Le Bernardin, NYC

December 8, 2008

Several years ago we had a disappointing meal at Le Bernardin in August and stupidly had not been back until Tom and I went on December 4, 2008. This was despite the fact that Le Bernardin has three Michelin Stars; the top food rating, 28, in Zagats and has had the top New York Times four star rating longer than any other restaurant. Le Bernardin was started in 1972 in Paris and moved to New York in 1986.

There are three menu levels: the standard four course meal at $109; the seven course tasting menu at $135 or the Chef’s Tasting Menu at $185. Wine pairings are offered for the last two. Since we were going on to the theater, we only could consider the first which offers a choice from twelve fish or seafood courses in each of three different categories: Almost Raw, Barely Touched and Lightly Cooked; plus dessert. The sommelier brought the wine list right away. Seeing that I was somewhat shocked by the prices, she recommended a Chablis. That turned out to be a 2005 Clos Pinson at only $170. It was excellent, certainly the best Chablis I have ever had.

The amuse-gueule was a glass of crab and cauliflower foam.
Very nice.

Tom’s Almost Raw course was
Progressive tasting of Kumamoto Oyster “en gelée”; From Light Refreshing to Complex and Spicy

Each oyster had a jellied topping progressing from light to heavier, but Tom felt that even the “complex and spicy” one did not overshadow the delicious oyster. Since he was wearing a tie and a little fork was provided, he used it, but concluded later that the flavors would have been better if they had arrived in a combined burst by his slurping the oyster.

My Almost Raw course was
White Soy-Yuzu Marinated Fluke; Seaweed and Spiced “Rice Crispies”
The three way flavor and texture contrast of the fluke, the light marinade and the crunchy rice nuggets was excellent. The seaweeds and gold flakes created a lovely visual effect.


Tom’s Barely Touched course was
Sea Urchin Risotto; Toasted Nori; Urchin-Citrus Emulsion

Tom writes: “The risotto had a flavor that was clearly from the sea, with another subtle, pleasant note from the sea urchin.”


My Barely Touched course was a special for the evening
Nantucket Bay Scallops with truffles
The world’s best scallops are harvested in Nantucket Bay from November through March. They have an elegant, briny flavor with a touch of hazelnut. Here they had been cut in half horizontally and lightly cooked; I would guess by poaching or sous vide. The sauce had a definite touch of truffle which went perfectly with the slightly nutty scallops. Just guessing, I would say fish stock, paprika and crème fraiche. This dish was suberb, one of the best of the year. 


Tom’s Lightly Cooked course was
Baked Codfish; Green Mango Salad; Red Lentil Stew; Yoghurt Sauce

Tom had lived in the Punjab when in the Peace Corps and is recently back from India seeing old friends from that era. He writes: “On reviewing the menu description, there is really no hint that this was the perfect dish for me, so that was serendipity. The cod came with two sauces, which the waiter added at the table. The waiter called the first a “tandoori sauce,” which I found puzzling. I kept saying “but a tandoori is an oven” and you said they probably meant the spices typically used in tandoori cooking. And that’s what they were, but in tandoori cooking they’re used as a rub, not a sauce. The second sauce was a white yoghurt sauce, which the waiter dribbled over the red tandoori sauce in a way that made a design that seemed Indian to me – just right for the dish. The cod was a very nice piece of fish, very tender. The sauce had a little heat, but not too much for the fish. I liked the Indian flavors and the presentation – but it’s surprising it’s not clearer on the menu what this is.” The only downside to the dish was that it threw off the flavor of the excellent Chablis.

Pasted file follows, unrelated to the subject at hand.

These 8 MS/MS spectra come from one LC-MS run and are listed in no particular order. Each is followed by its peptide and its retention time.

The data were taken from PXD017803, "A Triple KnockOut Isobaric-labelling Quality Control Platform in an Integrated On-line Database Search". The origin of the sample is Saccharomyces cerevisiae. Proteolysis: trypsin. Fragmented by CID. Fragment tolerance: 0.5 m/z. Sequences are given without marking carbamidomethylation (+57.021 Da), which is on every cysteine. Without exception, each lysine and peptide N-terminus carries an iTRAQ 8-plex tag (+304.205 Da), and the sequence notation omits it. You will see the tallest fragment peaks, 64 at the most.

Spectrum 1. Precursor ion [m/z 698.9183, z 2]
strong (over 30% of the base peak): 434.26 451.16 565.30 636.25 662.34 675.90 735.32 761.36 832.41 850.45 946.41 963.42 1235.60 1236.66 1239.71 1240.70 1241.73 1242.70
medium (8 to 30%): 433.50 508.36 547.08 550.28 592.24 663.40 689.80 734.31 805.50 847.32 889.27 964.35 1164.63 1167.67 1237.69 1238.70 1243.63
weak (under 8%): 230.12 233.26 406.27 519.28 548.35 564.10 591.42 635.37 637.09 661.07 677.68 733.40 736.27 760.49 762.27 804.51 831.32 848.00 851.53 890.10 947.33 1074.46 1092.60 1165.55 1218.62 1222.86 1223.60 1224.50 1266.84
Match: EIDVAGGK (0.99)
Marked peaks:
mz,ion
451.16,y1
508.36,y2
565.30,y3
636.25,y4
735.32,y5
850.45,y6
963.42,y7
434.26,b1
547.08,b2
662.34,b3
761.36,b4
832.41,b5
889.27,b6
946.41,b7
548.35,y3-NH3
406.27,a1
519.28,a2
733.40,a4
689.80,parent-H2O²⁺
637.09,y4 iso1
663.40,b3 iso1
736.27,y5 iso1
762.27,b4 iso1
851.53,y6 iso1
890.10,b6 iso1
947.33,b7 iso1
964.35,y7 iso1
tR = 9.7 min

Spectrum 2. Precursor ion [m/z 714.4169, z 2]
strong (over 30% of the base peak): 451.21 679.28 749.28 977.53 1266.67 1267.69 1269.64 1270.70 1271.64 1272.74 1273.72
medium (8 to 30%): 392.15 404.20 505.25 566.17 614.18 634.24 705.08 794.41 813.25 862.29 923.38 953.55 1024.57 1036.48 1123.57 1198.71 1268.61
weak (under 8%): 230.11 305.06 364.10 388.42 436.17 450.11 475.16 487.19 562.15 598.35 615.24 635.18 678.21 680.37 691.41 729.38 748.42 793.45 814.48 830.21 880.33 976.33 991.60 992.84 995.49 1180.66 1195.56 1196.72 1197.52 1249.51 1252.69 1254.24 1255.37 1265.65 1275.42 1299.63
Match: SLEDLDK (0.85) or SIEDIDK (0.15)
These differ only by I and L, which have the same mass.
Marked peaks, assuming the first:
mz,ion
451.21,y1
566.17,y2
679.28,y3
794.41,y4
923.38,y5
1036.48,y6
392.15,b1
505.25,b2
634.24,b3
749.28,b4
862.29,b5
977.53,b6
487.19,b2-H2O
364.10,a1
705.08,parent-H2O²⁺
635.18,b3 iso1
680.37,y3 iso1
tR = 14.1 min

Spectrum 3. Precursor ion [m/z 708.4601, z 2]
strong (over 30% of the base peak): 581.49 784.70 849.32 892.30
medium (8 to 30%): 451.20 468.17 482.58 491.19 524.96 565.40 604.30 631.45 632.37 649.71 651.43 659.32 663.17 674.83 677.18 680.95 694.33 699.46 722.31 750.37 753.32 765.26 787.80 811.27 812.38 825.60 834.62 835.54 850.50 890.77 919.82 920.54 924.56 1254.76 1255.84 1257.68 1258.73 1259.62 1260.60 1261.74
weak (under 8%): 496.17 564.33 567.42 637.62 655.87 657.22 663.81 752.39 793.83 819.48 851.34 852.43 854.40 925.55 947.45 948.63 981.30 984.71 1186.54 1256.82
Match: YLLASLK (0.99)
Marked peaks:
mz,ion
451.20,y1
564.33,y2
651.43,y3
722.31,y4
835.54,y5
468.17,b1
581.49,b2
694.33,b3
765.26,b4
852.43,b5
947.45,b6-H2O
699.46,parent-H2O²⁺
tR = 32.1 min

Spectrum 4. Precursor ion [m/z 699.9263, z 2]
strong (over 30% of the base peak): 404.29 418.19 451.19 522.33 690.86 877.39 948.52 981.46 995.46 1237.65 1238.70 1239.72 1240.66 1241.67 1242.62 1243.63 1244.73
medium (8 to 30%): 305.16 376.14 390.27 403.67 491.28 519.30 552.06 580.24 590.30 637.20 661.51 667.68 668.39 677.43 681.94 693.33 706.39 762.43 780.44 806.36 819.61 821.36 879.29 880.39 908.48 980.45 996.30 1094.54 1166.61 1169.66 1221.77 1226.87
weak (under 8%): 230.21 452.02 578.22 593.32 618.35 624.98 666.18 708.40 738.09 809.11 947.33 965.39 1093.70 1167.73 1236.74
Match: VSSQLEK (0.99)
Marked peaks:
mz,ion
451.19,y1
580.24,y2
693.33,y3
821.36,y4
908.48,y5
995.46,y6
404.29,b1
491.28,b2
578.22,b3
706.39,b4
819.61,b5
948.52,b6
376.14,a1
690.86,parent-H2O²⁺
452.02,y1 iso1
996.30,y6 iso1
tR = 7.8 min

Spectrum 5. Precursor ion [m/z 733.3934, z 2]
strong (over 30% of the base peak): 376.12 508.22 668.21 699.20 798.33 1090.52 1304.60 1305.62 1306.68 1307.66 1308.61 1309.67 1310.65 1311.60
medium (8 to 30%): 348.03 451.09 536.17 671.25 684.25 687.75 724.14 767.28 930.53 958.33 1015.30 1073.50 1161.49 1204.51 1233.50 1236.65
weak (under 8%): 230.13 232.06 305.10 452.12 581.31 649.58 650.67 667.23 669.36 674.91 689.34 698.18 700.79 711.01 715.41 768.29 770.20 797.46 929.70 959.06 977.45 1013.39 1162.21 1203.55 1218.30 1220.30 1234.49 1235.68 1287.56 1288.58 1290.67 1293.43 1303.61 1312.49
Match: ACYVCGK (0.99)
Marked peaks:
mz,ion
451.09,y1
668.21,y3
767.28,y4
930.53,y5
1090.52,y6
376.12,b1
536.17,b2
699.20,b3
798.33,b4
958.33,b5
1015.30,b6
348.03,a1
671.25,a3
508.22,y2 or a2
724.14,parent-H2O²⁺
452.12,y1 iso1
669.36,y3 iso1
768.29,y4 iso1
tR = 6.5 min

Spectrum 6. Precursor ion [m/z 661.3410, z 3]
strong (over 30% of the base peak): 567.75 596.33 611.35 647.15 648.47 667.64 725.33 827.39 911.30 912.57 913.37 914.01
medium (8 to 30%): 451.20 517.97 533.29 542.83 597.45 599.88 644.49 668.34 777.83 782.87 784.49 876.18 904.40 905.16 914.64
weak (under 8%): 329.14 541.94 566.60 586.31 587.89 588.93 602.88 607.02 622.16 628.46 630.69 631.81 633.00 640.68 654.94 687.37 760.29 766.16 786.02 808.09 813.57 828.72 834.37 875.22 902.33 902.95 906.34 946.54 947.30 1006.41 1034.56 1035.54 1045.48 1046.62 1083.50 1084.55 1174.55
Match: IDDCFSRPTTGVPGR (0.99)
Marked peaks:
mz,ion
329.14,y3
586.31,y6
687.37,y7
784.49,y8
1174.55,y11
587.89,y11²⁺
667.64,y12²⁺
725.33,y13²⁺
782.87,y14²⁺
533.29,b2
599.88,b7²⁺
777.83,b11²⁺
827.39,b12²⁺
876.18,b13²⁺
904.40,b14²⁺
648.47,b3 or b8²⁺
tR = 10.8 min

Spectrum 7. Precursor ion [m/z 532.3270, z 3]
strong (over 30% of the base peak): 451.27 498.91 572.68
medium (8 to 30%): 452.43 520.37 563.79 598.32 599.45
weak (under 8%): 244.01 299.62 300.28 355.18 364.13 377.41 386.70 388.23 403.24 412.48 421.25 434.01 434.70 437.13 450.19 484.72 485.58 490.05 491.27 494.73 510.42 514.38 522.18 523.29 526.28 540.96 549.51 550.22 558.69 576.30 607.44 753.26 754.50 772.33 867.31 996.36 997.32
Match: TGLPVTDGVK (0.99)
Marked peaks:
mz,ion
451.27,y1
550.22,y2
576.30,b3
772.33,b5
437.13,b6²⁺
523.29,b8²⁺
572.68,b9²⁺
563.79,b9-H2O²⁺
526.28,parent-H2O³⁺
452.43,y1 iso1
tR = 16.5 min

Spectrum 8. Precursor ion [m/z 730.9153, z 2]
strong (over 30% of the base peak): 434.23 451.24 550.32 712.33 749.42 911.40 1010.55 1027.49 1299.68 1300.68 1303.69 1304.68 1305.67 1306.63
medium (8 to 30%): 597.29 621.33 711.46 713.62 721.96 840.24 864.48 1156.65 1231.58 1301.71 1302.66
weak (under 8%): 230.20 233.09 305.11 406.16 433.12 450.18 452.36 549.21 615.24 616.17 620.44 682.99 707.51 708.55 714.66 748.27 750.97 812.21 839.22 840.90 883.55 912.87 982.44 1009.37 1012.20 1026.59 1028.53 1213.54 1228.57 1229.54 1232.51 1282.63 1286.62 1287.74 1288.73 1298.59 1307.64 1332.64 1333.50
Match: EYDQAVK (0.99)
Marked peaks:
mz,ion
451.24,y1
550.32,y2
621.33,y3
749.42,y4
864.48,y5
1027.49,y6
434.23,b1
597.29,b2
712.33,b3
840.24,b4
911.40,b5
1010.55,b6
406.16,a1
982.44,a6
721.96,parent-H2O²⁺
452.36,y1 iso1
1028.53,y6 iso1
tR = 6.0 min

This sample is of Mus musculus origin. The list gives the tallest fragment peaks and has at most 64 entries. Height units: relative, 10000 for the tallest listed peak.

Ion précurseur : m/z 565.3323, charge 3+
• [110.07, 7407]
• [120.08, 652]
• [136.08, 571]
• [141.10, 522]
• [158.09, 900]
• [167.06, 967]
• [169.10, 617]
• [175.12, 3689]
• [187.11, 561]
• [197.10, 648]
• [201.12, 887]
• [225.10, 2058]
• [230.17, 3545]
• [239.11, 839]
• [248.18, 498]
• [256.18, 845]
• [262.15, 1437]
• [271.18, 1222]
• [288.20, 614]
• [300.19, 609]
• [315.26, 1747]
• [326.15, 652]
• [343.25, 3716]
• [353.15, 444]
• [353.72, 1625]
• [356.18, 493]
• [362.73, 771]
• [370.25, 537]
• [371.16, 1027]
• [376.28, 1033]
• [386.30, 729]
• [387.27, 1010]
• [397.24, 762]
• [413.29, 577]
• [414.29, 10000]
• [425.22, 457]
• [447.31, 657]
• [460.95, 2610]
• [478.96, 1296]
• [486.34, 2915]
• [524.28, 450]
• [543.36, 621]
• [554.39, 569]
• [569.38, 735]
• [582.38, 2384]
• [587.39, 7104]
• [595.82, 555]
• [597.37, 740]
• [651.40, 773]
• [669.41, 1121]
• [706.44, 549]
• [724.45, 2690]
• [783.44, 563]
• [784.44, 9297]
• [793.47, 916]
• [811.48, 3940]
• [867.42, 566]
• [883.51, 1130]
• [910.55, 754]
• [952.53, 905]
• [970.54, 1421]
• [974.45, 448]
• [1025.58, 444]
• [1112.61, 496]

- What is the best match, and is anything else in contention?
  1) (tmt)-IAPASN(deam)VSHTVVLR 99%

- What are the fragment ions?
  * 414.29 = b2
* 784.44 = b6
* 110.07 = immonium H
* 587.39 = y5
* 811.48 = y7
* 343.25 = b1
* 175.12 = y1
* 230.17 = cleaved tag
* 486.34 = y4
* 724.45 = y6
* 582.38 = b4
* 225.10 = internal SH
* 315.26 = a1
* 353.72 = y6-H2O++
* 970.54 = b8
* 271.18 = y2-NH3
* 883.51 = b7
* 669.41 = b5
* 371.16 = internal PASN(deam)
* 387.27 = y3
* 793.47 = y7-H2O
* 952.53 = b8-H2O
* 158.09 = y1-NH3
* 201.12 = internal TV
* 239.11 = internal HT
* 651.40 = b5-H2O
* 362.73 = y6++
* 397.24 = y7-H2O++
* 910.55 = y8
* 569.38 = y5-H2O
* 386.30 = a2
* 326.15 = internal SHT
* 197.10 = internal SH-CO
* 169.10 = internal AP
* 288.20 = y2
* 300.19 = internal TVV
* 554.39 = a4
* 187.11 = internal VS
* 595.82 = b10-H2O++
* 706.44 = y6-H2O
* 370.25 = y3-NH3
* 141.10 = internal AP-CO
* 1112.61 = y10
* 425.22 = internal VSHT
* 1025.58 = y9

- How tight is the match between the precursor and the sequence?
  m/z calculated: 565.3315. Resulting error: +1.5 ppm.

My Lightly Cooked Course was
Poached Halibut; Baby Brussel Sprouts; Sea Urchin – Mustard Sauce

This is my idea of great cuisine: a superb product, cooked just enough with a single garnish and a perfect sauce. The little bit of mustard seemed to bring out the flavor of the sea urchin rather than masking it.


Tom’s dessert was
Roasted Fig, Goat Cheese Parfait, Hazelnut, Red Wine Caramel, Bacon Ice Cream

Yes, the ice cream really did taste of bacon. A good dessert.


My dessert was
Gianduja Cream, Oregon Hazelnuts, Honey, Banana, Brown Butter Ice Cream

I had enjoyed brown butter ice cream two weeks before at WD-50. It is a habit I could get used to.

Four delicious tiny mignardises were served with the espressos.

The meal was excellent, certainly worth the price. The service had been good, perhaps too pervasive, but we were done in plenty of time to get to the nearby theater for a fine production of Chekhov’s The Seagull. The noise level at Le Bernardin was low due to the high ceilings, the upscale clientele and some empty tables. They probably filled up after we left as people were waiting in the bar. We will certainly be back to try the Chef’s Tasting Menu.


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